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  #101  
Old 05-31-2017, 07:40 AM
DSeid DSeid is online now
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Originally Posted by even sven View Post
In other words, small scale non-mechanized farming is largely economically unviable, given any alternative.
Um no that's not other words for the same thing.

One model prevailing over time over another ≠ unviability of the latter, given any alternative.


Anyway since the discussion is now into cooperative group efforts vs more individualistic efforts - there is some interesting work on how the sort of farming needed for an area results in different levels of individualism vs cooperativism and other psychologic traits within its members as cultural norms.

Wheat farming allows for more nuclear household smaller stake models while rice paddy farming has to be more of a group effort.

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Cross-cultural psychologists have mostly contrasted East Asia with the West. However, this study shows that there are major psychological differences within China. We propose that a history of farming rice makes cultures more interdependent, whereas farming wheat makes cultures more independent, and these agricultural legacies continue to affect people in the modern world. We tested 1162 Han Chinese participants in six sites and found that rice-growing southern China is more interdependent and holistic-thinking than the wheat-growing north. To control for confounds like climate, we tested people from neighboring counties along the rice-wheat border and found differences that were just as large. We also find that modernization and pathogen prevalence theories do not fit the data.
Human culture evolves and adapts to new circumstances and to how it changes the circumstances (the latter a self-imposed red queen race). Better worse ... "choice" ... is not the issue ... the construct that spreads the most tautologically is the one that is most fit; as another one becomes more fit for that niche, whatever its size, for whatever the reason, it will prevail.
  #102  
Old 05-31-2017, 10:02 AM
LSLGuy LSLGuy is online now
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Quoting myself for context:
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Originally Posted by LSLGuy View Post
...
The defining characteristic of our species is social tool use. No other Earth species does tools, or social, anywhere near as well as we do. The synergistic effect of those two behaviors together is vastly more powerful than either one in isolation. It's not X + Y. It's more like XY.
...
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Originally Posted by John Mace View Post
...
The only thing I'll take exception to is your claim that the defining characteristic of our species is "social tool use". I'm not a big fan of making claims about single, "defining characteristics", but if there is one for us it would be the transmission of knowledge and information through the use of fully articulate language. Perhaps that is more or less what you meant by "social" tool use, but it wasn't clear.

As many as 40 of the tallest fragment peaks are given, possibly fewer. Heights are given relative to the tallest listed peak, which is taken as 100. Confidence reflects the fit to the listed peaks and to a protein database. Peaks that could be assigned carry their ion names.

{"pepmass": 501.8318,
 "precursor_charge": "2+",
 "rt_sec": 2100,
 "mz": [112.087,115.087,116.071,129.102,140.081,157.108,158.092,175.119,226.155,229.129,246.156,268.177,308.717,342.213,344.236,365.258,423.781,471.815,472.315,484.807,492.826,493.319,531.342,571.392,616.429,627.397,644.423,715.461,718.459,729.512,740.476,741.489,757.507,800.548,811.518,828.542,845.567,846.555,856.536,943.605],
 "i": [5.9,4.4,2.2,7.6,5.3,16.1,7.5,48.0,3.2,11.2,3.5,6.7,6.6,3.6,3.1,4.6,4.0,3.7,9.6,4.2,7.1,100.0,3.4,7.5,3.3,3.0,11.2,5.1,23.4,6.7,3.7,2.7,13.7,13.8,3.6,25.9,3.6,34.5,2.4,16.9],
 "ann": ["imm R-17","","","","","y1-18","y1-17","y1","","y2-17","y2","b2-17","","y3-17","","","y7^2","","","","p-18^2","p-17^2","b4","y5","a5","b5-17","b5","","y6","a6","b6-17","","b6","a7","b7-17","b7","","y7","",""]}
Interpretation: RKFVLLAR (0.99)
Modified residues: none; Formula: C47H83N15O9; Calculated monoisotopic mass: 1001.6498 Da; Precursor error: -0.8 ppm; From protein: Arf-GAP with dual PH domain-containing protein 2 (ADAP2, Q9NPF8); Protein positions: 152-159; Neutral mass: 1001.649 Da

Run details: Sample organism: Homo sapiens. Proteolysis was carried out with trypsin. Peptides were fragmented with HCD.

Yup, you got it. I was a little too telegraphic there. I was trying to keep it short, sweet, and sorta poetic for the OP.

Long version:

By "social" what I really mean is cooperative. As you say, language is a key tool of humanity. IMO language exists in support of the urge to cooperate, to be a society, rather than a bunch of independent individuals leading a solitary existence except to occasionally mate, probably forcefully.

When ancient Og figured out he could get tasty clams open more easily by whacking them with a rock, he was tool-using. Later he thought to whack this kind of rock on that kind of rock to make a sharp edge to pry clams open intact so he didn't need to pick shell bits out of the tasty innards before eating. That's tool-making.

But if Og had no interest in sharing this info with anyone else, each human would have to discover this independently for themselves. Very few people would and human progress would be negligible over even geologic time.

It's the incentive to share information that drives the virtuous circle of learning which lets us "stand on the shoulders of giants" who came before. And which got us from pounding clams to the heights of today's technical & social / political / economic arrangements. All of which are about cooperating because the total results are greater than the sum of the individual efforts.

Whether that info-sharing is delivered via cave pictograms, grunts & gestures, flowery Victorian prose, or a silent YouTube how-to vid is immaterial.

My argument to your point is that language as communicative facility came after the desire / drive to have communication. And so the social desire is the more fundamental feature of human nature.


OTOH ...
Agree that there's "language" as "communicative facility" and "language" as "method for modeling a representation of the world within the mind." As to the latter definition I see a chicken and egg problem. Why did we have a drive to mentally model the world? How is it that we developed a tool to transfer these models between individuals which in turn molds how the individual mind constructs its models? A fascinating question I know diddly beans about.